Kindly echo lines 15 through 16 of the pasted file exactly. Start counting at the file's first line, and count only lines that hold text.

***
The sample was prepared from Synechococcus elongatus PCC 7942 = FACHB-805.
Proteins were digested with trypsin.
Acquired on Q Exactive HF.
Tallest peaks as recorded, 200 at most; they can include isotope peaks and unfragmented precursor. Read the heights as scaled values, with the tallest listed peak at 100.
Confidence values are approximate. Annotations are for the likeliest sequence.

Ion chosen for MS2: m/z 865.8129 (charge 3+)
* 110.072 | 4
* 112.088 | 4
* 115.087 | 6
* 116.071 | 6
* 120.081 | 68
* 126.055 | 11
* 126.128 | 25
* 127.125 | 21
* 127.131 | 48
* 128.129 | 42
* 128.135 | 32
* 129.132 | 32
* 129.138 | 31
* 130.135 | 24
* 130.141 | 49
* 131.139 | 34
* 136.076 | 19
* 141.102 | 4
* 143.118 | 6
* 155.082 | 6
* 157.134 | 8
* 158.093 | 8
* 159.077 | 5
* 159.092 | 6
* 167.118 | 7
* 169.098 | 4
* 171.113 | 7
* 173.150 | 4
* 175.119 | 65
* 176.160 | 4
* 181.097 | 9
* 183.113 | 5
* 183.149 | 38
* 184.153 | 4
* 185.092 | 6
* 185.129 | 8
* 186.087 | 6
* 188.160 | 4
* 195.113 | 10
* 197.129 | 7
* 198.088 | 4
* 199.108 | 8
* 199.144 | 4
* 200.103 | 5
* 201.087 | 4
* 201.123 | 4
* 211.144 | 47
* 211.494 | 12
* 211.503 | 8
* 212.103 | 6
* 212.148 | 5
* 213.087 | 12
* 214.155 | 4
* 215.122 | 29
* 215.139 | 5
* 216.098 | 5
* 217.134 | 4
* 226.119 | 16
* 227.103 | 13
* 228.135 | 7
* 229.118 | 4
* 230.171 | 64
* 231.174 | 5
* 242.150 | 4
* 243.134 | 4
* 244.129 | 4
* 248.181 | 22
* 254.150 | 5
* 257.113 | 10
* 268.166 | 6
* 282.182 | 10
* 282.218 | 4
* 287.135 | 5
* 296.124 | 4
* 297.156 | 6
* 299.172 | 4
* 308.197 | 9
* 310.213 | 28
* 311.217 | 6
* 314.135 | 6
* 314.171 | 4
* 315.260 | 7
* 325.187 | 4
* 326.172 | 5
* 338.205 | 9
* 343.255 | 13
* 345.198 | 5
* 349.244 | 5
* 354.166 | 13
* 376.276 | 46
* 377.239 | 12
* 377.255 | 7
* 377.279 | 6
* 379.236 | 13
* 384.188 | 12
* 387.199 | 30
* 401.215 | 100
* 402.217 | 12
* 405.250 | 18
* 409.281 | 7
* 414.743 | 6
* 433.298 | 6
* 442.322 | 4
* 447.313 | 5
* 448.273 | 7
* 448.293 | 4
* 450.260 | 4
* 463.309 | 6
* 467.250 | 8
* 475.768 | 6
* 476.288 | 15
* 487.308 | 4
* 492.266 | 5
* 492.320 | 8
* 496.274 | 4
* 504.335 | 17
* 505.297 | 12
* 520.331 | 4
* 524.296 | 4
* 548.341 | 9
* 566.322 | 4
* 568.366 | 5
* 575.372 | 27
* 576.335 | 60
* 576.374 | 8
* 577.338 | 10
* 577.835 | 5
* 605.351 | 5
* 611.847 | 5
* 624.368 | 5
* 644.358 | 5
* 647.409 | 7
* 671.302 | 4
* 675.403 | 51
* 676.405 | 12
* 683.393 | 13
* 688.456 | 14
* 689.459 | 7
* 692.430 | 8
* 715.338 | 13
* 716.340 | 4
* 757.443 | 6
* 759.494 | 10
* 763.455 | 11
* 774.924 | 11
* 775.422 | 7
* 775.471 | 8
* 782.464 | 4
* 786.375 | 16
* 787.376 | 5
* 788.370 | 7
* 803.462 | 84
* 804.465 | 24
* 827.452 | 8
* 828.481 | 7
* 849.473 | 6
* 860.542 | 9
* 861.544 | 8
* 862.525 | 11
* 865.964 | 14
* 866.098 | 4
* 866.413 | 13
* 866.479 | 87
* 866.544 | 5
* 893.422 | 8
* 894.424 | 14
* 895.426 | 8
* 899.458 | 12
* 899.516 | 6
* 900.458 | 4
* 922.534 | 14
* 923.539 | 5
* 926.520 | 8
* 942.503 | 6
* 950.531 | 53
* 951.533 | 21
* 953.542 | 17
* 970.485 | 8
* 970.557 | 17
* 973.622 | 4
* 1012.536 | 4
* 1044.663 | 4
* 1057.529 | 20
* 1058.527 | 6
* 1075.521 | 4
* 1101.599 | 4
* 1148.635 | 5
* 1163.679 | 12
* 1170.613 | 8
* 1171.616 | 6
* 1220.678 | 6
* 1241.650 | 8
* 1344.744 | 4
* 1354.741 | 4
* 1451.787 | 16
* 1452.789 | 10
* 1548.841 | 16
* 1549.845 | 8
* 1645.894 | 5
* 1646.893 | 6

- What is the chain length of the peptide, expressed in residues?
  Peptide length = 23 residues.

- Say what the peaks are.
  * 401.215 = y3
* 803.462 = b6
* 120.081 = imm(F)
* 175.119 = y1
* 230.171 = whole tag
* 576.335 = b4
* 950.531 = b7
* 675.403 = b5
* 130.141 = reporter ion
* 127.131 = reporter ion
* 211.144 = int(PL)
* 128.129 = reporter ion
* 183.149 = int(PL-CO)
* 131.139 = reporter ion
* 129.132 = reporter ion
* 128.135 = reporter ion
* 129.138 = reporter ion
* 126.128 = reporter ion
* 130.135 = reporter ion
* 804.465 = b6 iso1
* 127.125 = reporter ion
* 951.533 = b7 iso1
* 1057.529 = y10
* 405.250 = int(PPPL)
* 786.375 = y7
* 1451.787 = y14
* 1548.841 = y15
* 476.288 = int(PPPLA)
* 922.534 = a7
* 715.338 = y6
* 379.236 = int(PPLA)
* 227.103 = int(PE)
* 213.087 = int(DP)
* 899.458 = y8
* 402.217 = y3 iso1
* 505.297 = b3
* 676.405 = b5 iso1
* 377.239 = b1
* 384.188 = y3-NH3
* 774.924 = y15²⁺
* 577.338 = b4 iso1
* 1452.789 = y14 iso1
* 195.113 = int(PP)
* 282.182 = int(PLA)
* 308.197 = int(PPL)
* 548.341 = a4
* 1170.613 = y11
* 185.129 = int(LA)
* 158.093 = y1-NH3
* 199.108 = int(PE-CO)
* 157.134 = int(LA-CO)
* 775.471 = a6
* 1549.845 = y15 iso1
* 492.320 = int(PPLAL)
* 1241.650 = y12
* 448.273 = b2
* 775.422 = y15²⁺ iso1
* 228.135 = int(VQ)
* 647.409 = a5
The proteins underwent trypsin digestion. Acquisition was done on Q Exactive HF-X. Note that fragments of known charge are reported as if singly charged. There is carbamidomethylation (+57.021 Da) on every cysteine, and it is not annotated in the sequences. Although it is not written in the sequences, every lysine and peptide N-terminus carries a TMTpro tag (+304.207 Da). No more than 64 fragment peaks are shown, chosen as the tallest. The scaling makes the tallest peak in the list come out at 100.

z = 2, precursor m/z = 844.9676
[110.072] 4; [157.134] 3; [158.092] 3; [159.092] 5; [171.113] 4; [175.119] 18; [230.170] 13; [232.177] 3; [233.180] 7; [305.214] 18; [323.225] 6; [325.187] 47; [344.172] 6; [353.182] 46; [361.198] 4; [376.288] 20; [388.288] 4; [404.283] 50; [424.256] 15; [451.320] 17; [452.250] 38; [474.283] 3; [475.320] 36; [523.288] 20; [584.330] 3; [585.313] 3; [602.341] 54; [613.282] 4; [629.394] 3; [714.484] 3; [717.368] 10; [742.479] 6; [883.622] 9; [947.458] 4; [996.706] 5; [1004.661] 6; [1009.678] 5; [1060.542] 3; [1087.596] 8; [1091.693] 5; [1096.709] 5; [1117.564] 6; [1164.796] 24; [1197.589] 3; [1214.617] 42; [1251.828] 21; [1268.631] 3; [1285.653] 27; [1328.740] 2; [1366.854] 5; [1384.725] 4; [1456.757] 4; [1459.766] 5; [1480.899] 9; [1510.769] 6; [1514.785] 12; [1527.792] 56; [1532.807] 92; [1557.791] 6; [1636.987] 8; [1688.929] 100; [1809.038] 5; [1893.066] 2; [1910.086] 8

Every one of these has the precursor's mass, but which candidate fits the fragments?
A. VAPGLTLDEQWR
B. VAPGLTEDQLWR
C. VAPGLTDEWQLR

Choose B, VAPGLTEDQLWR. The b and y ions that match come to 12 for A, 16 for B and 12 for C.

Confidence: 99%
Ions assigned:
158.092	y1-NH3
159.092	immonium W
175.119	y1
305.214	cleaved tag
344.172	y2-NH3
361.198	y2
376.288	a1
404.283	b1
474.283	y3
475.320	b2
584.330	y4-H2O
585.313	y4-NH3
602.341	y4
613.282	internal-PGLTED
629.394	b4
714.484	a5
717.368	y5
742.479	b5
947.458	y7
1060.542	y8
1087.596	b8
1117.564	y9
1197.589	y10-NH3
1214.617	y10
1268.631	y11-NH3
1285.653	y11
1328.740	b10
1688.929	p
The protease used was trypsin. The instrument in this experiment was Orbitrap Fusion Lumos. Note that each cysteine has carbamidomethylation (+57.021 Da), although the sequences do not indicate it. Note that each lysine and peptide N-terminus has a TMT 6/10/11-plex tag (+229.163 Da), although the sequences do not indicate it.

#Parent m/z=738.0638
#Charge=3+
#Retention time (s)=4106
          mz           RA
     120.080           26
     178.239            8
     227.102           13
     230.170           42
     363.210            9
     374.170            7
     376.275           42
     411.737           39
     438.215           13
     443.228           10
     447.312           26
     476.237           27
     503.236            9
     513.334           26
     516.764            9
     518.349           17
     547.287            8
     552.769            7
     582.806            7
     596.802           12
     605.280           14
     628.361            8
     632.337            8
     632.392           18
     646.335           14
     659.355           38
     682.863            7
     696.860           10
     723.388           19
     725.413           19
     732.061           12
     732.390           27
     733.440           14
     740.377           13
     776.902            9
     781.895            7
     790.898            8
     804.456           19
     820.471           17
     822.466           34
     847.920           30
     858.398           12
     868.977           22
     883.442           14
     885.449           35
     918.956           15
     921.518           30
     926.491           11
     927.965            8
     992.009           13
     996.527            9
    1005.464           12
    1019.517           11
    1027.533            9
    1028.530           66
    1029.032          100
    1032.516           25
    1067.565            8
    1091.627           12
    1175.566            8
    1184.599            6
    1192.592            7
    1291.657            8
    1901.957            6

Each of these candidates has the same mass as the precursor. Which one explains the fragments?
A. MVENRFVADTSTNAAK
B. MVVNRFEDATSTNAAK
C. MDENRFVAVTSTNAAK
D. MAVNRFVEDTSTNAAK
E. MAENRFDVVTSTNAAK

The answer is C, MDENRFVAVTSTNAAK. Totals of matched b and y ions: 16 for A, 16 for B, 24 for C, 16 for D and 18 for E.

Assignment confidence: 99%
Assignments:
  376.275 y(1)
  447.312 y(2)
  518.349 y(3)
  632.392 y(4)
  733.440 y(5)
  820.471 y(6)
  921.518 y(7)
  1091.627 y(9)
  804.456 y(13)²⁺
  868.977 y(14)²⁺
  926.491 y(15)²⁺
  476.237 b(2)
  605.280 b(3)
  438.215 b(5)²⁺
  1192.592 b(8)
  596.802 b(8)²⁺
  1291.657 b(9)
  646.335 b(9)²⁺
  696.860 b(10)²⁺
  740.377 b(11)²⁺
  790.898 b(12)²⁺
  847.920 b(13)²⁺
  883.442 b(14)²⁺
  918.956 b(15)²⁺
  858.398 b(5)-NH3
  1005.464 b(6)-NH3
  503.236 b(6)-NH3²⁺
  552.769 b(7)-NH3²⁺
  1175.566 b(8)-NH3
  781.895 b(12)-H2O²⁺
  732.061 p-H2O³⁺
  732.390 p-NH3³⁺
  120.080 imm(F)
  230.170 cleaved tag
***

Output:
* 127.131 | 48
* 128.129 | 42